“Our diet of highly processed foods and artificial beverages,” compares Simontacchi, “doesn’t build better babies.”
There is one additional factor that seems likely to make a marked difference in the health and wellbeing of our pregnant population and incoming infants. Twenty years of research was performed by Dr. James F. Clapp, III, and published in Exercising Through Your Pregnancy, now in its second edition. It can be argued that daily movement is essential to the wellbeing of animals and humans alike, but Clapp’s research has forever changed the horizon for pregnant women.
Concerning labor difficulties Clapp writes, “The women who continued to exercise had a striking increase (more than 30 percent) in the incidence of uncomplicated, spontaneous delivery, and, the duration of active labor was much shorter.”
The percentage improvement in drug-administration and surgery during delivery is astounding for women who exercised, and is detailed one after the other in Clapp’s book. In addition, “All aspects of growth and development after birth in babies from exercising mothers are equal to or better than those observed in the [offspring of mothers who did not exercise.]” writes Clapp.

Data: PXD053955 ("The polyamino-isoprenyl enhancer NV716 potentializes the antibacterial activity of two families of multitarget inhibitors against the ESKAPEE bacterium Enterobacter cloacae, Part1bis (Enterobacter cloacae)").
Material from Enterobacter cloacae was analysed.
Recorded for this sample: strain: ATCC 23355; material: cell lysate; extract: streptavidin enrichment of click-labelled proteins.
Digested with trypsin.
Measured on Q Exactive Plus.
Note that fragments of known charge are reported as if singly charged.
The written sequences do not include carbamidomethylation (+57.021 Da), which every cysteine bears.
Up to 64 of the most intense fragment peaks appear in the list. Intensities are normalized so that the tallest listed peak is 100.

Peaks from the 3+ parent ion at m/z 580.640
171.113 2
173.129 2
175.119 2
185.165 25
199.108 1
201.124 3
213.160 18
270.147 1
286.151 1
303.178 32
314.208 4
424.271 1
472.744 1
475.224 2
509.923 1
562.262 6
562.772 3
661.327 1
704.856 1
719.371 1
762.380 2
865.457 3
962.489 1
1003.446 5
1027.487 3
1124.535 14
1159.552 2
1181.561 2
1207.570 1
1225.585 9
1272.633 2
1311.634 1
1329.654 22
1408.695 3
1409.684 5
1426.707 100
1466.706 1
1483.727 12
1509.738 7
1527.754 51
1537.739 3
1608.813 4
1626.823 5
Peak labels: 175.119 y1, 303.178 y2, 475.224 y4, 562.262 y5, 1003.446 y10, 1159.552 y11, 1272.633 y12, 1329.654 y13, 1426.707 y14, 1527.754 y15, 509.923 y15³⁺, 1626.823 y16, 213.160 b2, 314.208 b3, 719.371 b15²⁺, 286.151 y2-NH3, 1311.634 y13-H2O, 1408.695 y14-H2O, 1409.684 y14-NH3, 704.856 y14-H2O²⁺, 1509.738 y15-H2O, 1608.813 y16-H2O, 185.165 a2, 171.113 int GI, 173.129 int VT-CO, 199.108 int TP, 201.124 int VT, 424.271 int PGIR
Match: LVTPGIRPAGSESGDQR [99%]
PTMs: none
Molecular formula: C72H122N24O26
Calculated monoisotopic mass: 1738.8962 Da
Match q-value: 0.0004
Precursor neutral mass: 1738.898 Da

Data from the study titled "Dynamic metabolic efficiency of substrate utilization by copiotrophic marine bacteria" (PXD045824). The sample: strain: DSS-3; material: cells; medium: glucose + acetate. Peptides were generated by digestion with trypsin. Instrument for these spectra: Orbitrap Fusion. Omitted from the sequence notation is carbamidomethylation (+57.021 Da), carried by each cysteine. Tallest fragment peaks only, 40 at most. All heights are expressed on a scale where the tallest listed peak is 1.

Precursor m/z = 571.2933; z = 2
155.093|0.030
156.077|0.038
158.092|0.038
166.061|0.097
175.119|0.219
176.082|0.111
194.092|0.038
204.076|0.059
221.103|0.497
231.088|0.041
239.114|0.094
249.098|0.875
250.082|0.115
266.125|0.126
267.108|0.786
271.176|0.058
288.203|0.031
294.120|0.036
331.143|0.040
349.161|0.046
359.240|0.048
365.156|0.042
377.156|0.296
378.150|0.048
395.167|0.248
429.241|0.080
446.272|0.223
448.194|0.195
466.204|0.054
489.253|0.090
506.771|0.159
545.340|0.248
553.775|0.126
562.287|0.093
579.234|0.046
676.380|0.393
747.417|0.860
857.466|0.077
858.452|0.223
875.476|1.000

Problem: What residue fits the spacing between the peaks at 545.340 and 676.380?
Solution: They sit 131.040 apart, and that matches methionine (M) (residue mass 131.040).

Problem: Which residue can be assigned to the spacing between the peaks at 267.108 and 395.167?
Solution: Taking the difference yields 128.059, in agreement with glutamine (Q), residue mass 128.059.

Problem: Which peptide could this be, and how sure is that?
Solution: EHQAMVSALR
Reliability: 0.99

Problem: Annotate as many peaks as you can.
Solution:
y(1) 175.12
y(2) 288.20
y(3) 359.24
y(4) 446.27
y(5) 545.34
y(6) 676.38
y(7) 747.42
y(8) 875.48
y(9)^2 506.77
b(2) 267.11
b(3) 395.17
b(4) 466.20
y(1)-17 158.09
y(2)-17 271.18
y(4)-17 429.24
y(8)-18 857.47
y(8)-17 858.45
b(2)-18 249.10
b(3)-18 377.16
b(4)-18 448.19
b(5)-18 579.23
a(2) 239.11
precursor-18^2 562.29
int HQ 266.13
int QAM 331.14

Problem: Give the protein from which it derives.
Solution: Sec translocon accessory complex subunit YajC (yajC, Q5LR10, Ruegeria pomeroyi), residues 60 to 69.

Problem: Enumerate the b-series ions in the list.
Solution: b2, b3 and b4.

If you are pregnant or want to become pregnant, applying some, if not all, of these foundational components is critical to ensuring an improved outcome.
Suggested Action Plan
Plan the last five or ten minutes each day with some kind of mental imagery. Take time to find positive feelings about life and letting stress dissipate.
Choosing natural products is as simple as making a list and then spending an afternoon visiting a natural grocer or finding new products online.
Drinking half your bodyweight in ounces (70 ounces for a woman who weighs about 140 pounds) every day is the action item for making sure you remain well hydrated; it is important that this is water, as nearly all other fluids have a dehydrating effect.
Eating natural foods means eating more like our ancestors: vegetables and meats first, all other foods second, and flours/sugars/chemicals as little as possible.
As far as exercise goes, health can be maintained with as little as 30 minutes daily of something as simple as walking.
James Goodlatte is a Holistic Health Coach and founder of Fit For Birth. His passion is to heal families by inspiring the use of natural methods and by building a team of fitness professionals to reduce infertility, avoid mechanized childbirth, and lower chronic disease in our infants. James also provides continuing education courses to birth and fitness professionals.